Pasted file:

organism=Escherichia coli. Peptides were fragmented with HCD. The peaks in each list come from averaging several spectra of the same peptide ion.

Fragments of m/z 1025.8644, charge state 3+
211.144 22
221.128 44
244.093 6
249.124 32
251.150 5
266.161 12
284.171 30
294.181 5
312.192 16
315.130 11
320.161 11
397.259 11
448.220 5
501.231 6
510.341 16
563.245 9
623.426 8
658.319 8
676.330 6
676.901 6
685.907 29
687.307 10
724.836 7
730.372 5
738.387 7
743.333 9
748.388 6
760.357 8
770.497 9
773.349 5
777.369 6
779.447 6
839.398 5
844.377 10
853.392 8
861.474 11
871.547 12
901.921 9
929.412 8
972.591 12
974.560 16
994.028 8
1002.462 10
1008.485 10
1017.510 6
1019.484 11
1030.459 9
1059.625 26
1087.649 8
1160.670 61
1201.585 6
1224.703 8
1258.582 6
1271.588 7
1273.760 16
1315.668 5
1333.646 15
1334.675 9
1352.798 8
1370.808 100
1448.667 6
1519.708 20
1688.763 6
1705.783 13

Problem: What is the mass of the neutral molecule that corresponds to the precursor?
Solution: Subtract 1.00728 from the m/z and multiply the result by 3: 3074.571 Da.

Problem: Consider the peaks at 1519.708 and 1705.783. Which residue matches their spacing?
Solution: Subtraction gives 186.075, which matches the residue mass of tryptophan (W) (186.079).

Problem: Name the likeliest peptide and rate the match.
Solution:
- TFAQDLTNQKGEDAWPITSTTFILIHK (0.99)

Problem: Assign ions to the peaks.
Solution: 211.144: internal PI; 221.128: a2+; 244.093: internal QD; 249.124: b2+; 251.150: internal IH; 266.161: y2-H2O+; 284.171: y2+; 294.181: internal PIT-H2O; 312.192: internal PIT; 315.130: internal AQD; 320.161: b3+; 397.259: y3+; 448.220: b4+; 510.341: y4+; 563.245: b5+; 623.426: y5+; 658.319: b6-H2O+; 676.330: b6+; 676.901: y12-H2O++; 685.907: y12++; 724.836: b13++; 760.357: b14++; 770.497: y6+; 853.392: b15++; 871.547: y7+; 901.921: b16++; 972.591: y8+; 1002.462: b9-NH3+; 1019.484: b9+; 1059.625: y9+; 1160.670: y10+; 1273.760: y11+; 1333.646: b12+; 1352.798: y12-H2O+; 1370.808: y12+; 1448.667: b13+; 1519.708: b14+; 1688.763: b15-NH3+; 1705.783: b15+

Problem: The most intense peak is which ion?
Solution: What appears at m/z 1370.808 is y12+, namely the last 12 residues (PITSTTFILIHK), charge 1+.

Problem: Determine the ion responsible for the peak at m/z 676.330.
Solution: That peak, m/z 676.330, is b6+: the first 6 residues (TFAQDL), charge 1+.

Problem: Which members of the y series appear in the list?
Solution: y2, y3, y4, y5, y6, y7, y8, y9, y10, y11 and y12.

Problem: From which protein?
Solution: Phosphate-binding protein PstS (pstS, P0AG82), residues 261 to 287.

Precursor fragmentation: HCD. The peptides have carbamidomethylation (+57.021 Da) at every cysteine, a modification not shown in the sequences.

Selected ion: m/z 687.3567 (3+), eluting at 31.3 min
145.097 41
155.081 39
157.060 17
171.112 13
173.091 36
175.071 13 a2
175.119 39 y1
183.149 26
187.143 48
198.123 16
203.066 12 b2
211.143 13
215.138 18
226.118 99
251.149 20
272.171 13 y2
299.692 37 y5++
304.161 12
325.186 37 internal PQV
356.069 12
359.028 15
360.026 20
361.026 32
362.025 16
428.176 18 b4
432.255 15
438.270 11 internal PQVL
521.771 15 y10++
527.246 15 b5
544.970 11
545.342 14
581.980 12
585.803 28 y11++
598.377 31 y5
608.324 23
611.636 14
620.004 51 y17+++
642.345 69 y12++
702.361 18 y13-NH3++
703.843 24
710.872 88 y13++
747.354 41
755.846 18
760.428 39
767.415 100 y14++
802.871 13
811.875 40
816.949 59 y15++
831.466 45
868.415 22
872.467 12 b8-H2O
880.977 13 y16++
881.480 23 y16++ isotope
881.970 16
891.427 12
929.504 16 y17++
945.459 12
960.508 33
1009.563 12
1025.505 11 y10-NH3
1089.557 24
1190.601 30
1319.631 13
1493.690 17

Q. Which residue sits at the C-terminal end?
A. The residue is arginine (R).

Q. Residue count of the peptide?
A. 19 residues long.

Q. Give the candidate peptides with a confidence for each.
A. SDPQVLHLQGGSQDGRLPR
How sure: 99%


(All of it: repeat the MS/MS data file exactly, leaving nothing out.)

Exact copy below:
organism=Escherichia coli. Peptides were fragmented with HCD. The peaks in each list come from averaging several spectra of the same peptide ion.

Fragments of m/z 1025.8644, charge state 3+
211.144 22
221.128 44
244.093 6
249.124 32
251.150 5
266.161 12
284.171 30
294.181 5
312.192 16
315.130 11
320.161 11
397.259 11
448.220 5
501.231 6
510.341 16
563.245 9
623.426 8
658.319 8
676.330 6
676.901 6
685.907 29
687.307 10
724.836 7
730.372 5
738.387 7
743.333 9
748.388 6
760.357 8
770.497 9
773.349 5
777.369 6
779.447 6
839.398 5
844.377 10
853.392 8
861.474 11
871.547 12
901.921 9
929.412 8
972.591 12
974.560 16
994.028 8
1002.462 10
1008.485 10
1017.510 6
1019.484 11
1030.459 9
1059.625 26
1087.649 8
1160.670 61
1201.585 6
1224.703 8
1258.582 6
1271.588 7
1273.760 16
1315.668 5
1333.646 15
1334.675 9
1352.798 8
1370.808 100
1448.667 6
1519.708 20
1688.763 6
1705.783 13

Problem: What is the mass of the neutral molecule that corresponds to the precursor?
Solution: Subtract 1.00728 from the m/z and multiply the result by 3: 3074.571 Da.

Problem: Consider the peaks at 1519.708 and 1705.783. Which residue matches their spacing?
Solution: Subtraction gives 186.075, which matches the residue mass of tryptophan (W) (186.079).

Problem: Name the likeliest peptide and rate the match.
Solution:
- TFAQDLTNQKGEDAWPITSTTFILIHK (0.99)

Problem: Assign ions to the peaks.
Solution: 211.144: internal PI; 221.128: a2+; 244.093: internal QD; 249.124: b2+; 251.150: internal IH; 266.161: y2-H2O+; 284.171: y2+; 294.181: internal PIT-H2O; 312.192: internal PIT; 315.130: internal AQD; 320.161: b3+; 397.259: y3+; 448.220: b4+; 510.341: y4+; 563.245: b5+; 623.426: y5+; 658.319: b6-H2O+; 676.330: b6+; 676.901: y12-H2O++; 685.907: y12++; 724.836: b13++; 760.357: b14++; 770.497: y6+; 853.392: b15++; 871.547: y7+; 901.921: b16++; 972.591: y8+; 1002.462: b9-NH3+; 1019.484: b9+; 1059.625: y9+; 1160.670: y10+; 1273.760: y11+; 1333.646: b12+; 1352.798: y12-H2O+; 1370.808: y12+; 1448.667: b13+; 1519.708: b14+; 1688.763: b15-NH3+; 1705.783: b15+

Problem: The most intense peak is which ion?
Solution: What appears at m/z 1370.808 is y12+, namely the last 12 residues (PITSTTFILIHK), charge 1+.

Problem: Determine the ion responsible for the peak at m/z 676.330.
Solution: That peak, m/z 676.330, is b6+: the first 6 residues (TFAQDL), charge 1+.

Problem: Which members of the y series appear in the list?
Solution: y2, y3, y4, y5, y6, y7, y8, y9, y10, y11 and y12.

Problem: From which protein?
Solution: Phosphate-binding protein PstS (pstS, P0AG82), residues 261 to 287.

Precursor fragmentation: HCD. The peptides have carbamidomethylation (+57.021 Da) at every cysteine, a modification not shown in the sequences.

Selected ion: m/z 687.3567 (3+), eluting at 31.3 min
145.097 41
155.081 39
157.060 17
171.112 13
173.091 36
175.071 13 a2
175.119 39 y1
183.149 26
187.143 48
198.123 16
203.066 12 b2
211.143 13
215.138 18
226.118 99
251.149 20
272.171 13 y2
299.692 37 y5++
304.161 12
325.186 37 internal PQV
356.069 12
359.028 15
360.026 20
361.026 32
362.025 16
428.176 18 b4
432.255 15
438.270 11 internal PQVL
521.771 15 y10++
527.246 15 b5
544.970 11
545.342 14
581.980 12
585.803 28 y11++
598.377 31 y5
608.324 23
611.636 14
620.004 51 y17+++
642.345 69 y12++
702.361 18 y13-NH3++
703.843 24
710.872 88 y13++
747.354 41
755.846 18
760.428 39
767.415 100 y14++
802.871 13
811.875 40
816.949 59 y15++
831.466 45
868.415 22
872.467 12 b8-H2O
880.977 13 y16++
881.480 23 y16++ isotope
881.970 16
891.427 12
929.504 16 y17++
945.459 12
960.508 33
1009.563 12
1025.505 11 y10-NH3
1089.557 24
1190.601 30
1319.631 13
1493.690 17

Q. Which residue sits at the C-terminal end?
A. The residue is arginine (R).

Q. Residue count of the peptide?
A. 19 residues long.

Q. Give the candidate peptides with a confidence for each.
A. SDPQVLHLQGGSQDGRLPR
How sure: 99%